Conflicts divided several local interest groups as they competed to control early-Victorian Bournemouth’s structure and identity. In several cases, these conflicts became public confrontations, often fought out in the press. This made a sharp contrast to the settlement’s otherwise glittering media image as a tourist resort. Internal initiatives, however, created the basis for social unification and a civic identity to balance the external image.
The first planned, systematic attempts to exploit the Bourne area through health-tourism occurred in the late 1830s. This began in two sites: today’s Richmond Hill and Westover Road. More building activity occurred in response to the quick public interest in the site, the press trumpeting its growing popularity. An area at ‘the Bourne’s mouth’ became ‘Bournemouth’. Soon, villas suitable for affluent health tourists sprang up as developers secured leases from the area’s main landholder, the Gervis family. In a sense, therefore, the site resembled those that would mushroom in California and Australia after the local discovery of gold deposits. There, disconnected mining claims scattered across the area, in search of the richest seams beneath the surface. At Bournemouth, disconnected villas sprawled across the site competing for the healthiest conditions above the surface. This unrestrained frenzy for ‘healthy gold’ soon provoked conflict amongst two interest groups: physicians and developers.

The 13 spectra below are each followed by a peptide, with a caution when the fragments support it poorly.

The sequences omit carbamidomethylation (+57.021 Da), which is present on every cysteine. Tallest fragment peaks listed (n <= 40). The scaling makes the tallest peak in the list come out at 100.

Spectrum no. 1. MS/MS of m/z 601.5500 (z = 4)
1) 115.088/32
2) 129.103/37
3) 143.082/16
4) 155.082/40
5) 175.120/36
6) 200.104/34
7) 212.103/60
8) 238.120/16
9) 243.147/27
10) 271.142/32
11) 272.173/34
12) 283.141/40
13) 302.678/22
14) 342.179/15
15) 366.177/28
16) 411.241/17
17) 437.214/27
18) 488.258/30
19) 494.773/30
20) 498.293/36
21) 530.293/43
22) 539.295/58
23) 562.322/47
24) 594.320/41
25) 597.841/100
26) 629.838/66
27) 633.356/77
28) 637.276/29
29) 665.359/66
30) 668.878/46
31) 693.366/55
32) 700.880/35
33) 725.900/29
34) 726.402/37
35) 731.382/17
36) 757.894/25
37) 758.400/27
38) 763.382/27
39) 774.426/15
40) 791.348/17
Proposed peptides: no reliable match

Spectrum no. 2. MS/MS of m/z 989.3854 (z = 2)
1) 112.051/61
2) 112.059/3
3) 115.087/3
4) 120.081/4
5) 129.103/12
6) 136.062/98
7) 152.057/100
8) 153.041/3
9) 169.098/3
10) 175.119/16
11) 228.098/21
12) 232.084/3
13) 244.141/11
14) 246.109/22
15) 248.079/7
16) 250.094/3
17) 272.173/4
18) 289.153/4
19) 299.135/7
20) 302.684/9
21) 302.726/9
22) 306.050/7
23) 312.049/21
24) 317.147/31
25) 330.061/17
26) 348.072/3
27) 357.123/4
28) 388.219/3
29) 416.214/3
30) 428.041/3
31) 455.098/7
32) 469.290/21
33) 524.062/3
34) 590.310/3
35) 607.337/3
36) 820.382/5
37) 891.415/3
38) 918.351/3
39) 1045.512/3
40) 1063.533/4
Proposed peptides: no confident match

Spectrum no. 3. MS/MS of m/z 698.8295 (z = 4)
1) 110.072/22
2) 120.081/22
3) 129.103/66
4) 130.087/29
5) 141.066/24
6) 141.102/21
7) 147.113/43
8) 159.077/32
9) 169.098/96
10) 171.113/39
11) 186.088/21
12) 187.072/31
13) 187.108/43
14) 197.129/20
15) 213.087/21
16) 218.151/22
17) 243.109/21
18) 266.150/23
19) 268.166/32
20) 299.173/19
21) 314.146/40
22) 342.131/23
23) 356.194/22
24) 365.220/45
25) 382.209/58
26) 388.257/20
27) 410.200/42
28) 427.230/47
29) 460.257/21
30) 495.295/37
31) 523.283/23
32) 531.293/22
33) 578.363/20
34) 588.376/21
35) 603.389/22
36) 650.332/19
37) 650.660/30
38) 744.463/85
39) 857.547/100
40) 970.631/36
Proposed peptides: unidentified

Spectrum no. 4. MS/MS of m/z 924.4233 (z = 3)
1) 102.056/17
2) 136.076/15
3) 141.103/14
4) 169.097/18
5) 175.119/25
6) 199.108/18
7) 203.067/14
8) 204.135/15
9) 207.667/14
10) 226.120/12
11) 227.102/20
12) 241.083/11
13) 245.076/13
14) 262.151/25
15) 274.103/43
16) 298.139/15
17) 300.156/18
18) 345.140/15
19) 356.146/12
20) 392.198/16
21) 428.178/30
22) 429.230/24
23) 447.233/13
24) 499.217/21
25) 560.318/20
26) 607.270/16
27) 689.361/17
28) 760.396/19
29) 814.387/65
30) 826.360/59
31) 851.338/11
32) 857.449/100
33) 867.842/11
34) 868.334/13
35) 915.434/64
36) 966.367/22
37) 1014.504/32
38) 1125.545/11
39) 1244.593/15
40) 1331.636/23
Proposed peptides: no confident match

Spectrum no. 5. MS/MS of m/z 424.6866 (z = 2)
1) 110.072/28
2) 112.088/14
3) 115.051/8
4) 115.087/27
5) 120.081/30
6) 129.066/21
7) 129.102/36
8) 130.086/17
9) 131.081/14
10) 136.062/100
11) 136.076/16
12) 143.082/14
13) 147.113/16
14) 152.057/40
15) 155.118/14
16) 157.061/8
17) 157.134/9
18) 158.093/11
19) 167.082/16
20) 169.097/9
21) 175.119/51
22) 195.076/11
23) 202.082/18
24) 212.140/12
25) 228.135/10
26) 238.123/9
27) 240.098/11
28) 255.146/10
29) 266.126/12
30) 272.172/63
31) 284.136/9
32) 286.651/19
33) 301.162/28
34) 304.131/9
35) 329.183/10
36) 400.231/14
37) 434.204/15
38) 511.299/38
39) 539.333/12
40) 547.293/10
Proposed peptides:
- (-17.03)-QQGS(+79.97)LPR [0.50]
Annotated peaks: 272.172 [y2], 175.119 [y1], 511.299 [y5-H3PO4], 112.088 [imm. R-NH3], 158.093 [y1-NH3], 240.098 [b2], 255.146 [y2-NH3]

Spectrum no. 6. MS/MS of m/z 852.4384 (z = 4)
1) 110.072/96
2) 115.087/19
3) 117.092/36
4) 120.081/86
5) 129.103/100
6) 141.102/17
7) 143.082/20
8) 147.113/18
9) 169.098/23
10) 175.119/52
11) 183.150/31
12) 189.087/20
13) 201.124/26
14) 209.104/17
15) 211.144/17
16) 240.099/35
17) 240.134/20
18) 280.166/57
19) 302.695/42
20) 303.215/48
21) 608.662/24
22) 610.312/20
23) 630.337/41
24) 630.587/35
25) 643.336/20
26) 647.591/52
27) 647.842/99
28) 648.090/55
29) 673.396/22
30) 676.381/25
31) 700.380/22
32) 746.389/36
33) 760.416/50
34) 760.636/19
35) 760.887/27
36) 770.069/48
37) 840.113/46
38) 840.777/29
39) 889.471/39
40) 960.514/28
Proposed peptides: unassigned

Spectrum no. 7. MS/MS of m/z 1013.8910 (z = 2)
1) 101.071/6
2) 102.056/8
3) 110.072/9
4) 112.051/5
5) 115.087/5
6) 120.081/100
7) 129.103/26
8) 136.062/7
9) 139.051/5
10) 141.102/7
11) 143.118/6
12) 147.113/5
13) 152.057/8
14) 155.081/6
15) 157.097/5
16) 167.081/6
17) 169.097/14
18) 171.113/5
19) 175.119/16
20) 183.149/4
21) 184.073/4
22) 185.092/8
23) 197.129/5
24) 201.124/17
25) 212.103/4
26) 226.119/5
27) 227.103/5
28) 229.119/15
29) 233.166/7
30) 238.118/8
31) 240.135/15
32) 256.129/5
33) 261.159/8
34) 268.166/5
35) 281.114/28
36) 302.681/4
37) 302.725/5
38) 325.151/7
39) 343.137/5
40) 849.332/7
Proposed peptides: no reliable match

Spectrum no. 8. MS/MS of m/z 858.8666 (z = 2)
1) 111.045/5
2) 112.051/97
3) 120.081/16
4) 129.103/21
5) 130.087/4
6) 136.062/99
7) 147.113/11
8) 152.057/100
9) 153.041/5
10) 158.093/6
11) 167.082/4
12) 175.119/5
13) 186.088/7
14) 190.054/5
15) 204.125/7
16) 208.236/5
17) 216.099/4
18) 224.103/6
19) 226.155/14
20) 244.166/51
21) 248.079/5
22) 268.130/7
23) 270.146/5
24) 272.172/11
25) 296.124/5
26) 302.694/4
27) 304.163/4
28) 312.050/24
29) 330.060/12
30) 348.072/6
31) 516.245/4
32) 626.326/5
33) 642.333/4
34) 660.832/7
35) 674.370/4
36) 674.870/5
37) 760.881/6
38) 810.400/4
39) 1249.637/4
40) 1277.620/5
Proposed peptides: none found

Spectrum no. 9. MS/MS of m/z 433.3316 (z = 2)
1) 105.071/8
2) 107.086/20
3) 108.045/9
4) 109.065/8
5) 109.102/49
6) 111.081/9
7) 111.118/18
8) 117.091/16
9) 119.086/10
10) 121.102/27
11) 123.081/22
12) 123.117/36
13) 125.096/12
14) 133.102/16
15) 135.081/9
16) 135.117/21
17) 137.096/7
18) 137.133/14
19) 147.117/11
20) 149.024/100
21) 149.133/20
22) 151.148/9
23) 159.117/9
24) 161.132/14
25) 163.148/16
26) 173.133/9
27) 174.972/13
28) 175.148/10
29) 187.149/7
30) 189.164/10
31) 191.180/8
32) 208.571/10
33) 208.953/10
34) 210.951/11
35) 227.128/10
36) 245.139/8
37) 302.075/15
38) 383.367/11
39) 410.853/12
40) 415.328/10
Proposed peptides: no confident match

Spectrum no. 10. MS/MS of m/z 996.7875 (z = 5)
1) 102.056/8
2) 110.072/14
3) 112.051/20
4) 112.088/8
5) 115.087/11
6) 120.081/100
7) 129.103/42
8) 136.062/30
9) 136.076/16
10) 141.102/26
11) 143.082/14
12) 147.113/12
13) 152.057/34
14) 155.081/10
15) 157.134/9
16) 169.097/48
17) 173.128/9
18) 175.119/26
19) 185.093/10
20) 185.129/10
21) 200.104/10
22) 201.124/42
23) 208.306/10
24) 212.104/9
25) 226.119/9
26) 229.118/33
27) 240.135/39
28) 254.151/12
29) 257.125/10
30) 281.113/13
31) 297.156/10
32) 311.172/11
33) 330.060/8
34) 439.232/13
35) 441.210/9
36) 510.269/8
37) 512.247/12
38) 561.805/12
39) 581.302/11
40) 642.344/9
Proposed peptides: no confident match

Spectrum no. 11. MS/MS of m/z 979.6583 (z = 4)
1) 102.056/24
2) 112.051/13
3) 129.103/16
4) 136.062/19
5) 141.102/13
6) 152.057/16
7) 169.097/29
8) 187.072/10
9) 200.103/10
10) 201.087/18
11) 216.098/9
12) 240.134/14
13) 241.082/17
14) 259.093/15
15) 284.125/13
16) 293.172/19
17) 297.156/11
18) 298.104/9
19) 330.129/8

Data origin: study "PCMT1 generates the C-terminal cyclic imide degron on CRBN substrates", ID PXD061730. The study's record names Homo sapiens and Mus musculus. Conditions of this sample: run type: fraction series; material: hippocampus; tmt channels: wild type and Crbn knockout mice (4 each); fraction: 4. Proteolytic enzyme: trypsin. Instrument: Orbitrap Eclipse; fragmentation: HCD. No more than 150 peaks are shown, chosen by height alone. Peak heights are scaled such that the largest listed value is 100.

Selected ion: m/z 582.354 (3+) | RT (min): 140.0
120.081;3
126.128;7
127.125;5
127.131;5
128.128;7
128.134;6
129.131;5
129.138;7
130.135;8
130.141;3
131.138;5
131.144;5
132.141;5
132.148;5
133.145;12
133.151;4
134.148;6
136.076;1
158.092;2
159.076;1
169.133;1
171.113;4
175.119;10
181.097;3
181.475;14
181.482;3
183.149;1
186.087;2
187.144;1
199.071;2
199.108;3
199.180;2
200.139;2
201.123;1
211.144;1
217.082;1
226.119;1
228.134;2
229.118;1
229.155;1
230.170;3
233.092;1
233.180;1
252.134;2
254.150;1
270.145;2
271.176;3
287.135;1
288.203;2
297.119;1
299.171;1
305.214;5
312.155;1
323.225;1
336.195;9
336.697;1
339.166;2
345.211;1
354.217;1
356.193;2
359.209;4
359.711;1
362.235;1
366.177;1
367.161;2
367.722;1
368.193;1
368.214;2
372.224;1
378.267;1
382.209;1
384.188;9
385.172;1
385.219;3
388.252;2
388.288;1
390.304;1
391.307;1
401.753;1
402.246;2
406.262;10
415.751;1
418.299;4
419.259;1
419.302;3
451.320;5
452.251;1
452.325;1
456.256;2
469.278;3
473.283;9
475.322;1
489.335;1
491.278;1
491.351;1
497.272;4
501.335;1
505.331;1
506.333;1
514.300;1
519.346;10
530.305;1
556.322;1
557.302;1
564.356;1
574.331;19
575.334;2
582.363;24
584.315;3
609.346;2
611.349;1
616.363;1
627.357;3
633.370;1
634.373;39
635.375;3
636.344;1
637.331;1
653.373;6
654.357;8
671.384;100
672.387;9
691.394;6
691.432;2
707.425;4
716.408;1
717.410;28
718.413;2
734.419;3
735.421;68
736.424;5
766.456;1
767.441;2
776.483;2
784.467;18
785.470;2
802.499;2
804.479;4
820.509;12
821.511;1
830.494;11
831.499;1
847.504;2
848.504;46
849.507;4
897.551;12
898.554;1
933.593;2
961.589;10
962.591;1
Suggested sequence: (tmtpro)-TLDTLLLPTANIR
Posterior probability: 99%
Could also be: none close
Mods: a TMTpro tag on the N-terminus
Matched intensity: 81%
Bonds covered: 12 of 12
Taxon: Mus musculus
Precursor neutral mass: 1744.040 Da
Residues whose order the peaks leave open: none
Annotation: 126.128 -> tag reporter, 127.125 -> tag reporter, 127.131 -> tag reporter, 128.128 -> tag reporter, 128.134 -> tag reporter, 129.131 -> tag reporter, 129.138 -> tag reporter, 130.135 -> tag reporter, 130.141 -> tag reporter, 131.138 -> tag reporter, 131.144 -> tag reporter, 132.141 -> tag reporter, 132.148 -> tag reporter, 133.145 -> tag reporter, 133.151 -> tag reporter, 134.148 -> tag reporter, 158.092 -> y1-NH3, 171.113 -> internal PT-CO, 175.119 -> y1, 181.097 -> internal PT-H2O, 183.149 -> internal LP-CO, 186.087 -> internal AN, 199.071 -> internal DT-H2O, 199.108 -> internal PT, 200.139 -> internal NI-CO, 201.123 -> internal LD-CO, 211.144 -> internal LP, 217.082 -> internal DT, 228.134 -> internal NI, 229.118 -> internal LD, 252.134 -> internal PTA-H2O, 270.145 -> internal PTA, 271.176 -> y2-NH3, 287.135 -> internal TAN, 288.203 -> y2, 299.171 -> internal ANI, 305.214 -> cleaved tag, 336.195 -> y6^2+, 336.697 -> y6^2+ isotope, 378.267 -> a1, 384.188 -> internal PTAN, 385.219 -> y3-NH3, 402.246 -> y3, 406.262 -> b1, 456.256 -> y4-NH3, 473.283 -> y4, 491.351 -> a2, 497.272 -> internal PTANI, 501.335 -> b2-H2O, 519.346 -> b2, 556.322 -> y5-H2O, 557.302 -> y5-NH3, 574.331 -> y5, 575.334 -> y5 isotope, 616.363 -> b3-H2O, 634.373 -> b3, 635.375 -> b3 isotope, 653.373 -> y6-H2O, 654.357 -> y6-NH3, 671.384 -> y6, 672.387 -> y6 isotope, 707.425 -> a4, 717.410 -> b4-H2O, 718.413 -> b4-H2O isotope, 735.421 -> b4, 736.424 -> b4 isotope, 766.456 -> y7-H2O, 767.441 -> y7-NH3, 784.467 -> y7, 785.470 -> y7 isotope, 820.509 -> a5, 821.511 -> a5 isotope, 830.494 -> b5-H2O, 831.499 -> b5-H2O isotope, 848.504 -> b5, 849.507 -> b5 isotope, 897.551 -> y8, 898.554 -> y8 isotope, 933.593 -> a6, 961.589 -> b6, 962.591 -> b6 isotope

Information about this conflict consists for the most part of letters written to the press. These charged that developers and builders, often the same people, paid inadequate attention to creating a connected drainage system. Thus, real possibilities of cholera or typhoid fever rendered unhealthy a site whose commercial value lay in its healthy conditions. Ever-present lime kilns contaminated the air, while the abandoned Richmond Hill development became an eye sore. The letters came from physicians, who stood against the construction interest group. This included local land proprietors, for the most part the Gervis family, local capital providers, and local builders. According to the physicians, these appeared to adopt a silo-mentality, focussing on the commercial possibilities for each building rather than a shared perspective for the whole site. In other words, the speed at which the building had occurred threatened not just the gold but the goose as well.
A tale of two towns
Steady communication in the press created, nourished, and grew Bournemouth’s public image. The site’s original reason for existence lay in offering pleasant convalescence to invalids. In time spas and watering places became attractive gathering places for fashionable people, both healthy and wealthy. At Bournemouth, however, the press as media midwife, brought the resort into the world ready-formed as a fashionable place. Indeed, Bournemouth appeared to acquire a certain reputation verging on ‘fastness’. A heady cocktail of unrestricted affluent behaviour combined with, to some, the dubious morality of sea-bathing gave Bournemouth a sense of attractive intrigue. Here, adventurers would go to hunt vulnerable, young heiresses. The resort’s appeal attracted many from neighbouring towns as day-trippers. Hundreds if not thousands preferred Bournemouth for their Coronation Day rather than their own town. Ringwood residents, for example, thought their town too dull for this. A different Bournemouth, however, also appeared in the press.